“They should submit all relevant documents in respect of revenue collected by SLMA within 15 days upon receipt of this report. There is a possibility that the revenue arrears disclosed in the financial statement may be misstated, thereby misinforming users of the financial statement,” they said, adding that the commissioner general of Sierra Leone’s National Revenue Authority (NRA) should ensure that the management of SLMA transfer all its debtors to the NRA for onward collection of all revenue arrears and that evidence showing that the outstanding revenues have been collected must also be submitted to the Audit Service. Sierra Leone’s Maritime Administration (SLMA) has been the center of corruption scandals and power struggles since the Bio administration assumed power in mid 2018. In May this year, eight senior officials were suspended by a presidential order which instituted an administrative inquiry into the activities of the institution.
A letter signed on May 19, 2020 by the president’s secretary Julius Sandy stated that the inquiry was designed to look into “technical and financial management of the Sierra Leone Maritime as well as any other matter that may have impeded the proper and productive management” of the institution. The action followed the sudden suspension of the institution’s executive director, Ken Philip Sondai by the Transport and Aviation Ministry for alleged insubordination, a decision challenged by the SLMA board leadership. A previous director, Sarah Bendu was equally sacked on corruption allegations. In mid May 2020, the Anti-Corruption Commission (ACC) likewise indicted SLMA’s procurement head Sahr Kemokai on procurement related charges allegedly committed in 2015. A new replacement to Sondai has since been appointed by the president whilst the inquiry was in progress.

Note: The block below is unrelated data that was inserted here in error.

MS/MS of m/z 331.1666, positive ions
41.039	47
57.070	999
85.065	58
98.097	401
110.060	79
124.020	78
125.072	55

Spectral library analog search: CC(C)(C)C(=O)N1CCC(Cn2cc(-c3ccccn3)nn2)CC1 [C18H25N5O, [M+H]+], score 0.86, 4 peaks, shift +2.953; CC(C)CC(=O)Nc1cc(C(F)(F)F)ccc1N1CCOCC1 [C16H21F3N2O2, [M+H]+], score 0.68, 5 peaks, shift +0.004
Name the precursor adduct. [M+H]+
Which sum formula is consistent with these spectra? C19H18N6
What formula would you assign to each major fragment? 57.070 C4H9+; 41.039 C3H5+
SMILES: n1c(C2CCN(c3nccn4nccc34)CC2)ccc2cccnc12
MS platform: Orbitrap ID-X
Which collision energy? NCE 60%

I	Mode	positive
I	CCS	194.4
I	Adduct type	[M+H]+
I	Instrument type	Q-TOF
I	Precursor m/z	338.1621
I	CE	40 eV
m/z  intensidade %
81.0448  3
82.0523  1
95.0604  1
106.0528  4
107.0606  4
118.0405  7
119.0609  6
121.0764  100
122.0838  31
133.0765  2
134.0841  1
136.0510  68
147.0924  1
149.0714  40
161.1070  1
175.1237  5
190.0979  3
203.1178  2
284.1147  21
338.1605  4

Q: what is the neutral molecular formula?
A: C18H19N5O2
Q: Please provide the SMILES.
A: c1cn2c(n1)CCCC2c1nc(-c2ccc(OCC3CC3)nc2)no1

It is not known whether the NRA and SLMA officials have taken action on the measures recommended by the 2019 internal audit at the time of this publication. Africanist Press couldn’t reach the relevant officials in the respective departments for comments on the issues mentioned in the report despite repeated phone calls to the officials concerned.
However, the 2019 audit report, which is yet to be released, contains jaw-dropping evidence of pervasive corruption and graft across government in key ministries, departments, and agencies. It documents details of financial activities in Sierra Leone for fiscal year 2019 painting a grim picture in public finance management during the first full year of the Bio administration. In one instance, auditors noted how revenue arrears submitted by the National Revenue Authority (NRA) of domestic taxes amounted to Le278,894,291,662.29, but confirmation letters were not received from selected debtors to confirm the existence and the accuracy of the amount stated in the report. Auditors also underlined evidence of gross discrepancy in the revenue arrears reported in the financial statements for 2019 in the customs department, stated to be Le21,386,071,017, whereas the updated report of revenue arrears from the debt management unit of customs is in the amount of Le7,448,291,778.23; thereby showing an overstatement of Le13,937,779,238.89 for fiscal year 2019.